How to cut your hubby's barnet without sparking a barney

How to cut your hubby’s barnet without sparking a barney and a royal crimper’s step-by-step guide to keeping him trim

  • British writers who’ve cut their partner’s hair in lockdown shared the results  
  • Brian Viner usually pays £9.50 to have his hair cut at Klippers in Leominster
  • While in quarantine his wife of 27-years Jane, stepped in to groom him
  • Celebrity stylist George Northwood, has debuted a series of YouTube tutorials 

The perils of women cutting their menfolk’s hair have been apparent ever since Delilah sneakily gave Samson a short back and sides, as painfully recorded in the Old Testament. But unprecedented times call for unprecedented measures.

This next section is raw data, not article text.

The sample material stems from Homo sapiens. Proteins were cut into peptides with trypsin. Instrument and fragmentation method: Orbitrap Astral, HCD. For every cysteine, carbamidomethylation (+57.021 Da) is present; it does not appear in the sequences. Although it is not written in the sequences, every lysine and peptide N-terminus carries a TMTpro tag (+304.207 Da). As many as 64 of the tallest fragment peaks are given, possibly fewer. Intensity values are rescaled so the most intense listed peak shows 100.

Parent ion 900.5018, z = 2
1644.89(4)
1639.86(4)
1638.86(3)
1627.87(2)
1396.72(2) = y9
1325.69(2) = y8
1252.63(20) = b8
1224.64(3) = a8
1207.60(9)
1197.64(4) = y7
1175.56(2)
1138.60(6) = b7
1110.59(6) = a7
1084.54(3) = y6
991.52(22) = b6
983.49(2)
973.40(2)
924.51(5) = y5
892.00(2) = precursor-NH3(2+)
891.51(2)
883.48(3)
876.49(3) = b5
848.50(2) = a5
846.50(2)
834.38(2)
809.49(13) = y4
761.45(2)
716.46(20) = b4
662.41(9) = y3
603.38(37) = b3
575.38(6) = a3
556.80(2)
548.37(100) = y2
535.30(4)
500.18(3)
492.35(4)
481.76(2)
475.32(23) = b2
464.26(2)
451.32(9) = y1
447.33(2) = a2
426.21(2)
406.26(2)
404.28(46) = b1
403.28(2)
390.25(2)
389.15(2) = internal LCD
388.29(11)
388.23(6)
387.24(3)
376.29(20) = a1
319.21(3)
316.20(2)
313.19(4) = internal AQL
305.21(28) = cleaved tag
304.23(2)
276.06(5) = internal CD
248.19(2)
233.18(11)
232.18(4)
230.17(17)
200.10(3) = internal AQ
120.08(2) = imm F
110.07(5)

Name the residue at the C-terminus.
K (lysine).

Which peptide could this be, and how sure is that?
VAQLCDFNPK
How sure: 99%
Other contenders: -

With barber shops closed, the pandemic has made hairdressers of millions of wives, no matter how cack-handed, nor how real the threat to marital equilibrium. Last week, Newsnight host Emily Maitlis reported that she and her husband were no longer speaking after her disastrous attempt to give him a haircut left him looking, if only from behind, like an extra in an amateur staging of One Flew Over The Cuckoo’s Nest.

He was blissfully unaware of the damage until one of the couple’s teenage sons dobbed her in.

British writers who’ve been having their hair cut at home during lockdown revealed the results, including Brian Viner (pictured after)

Think of a salon’s Saturday girl trying to interrogate politicians, and you have some idea how rubbish Maitlis was with the clippers.

But she’s not the only one. All over the UK, men are subjecting themselves to barbering butchery, while being told sharply by their spouses that no, they may not return the favour. I did offer, but my wife Jane responded with a mirthless laugh.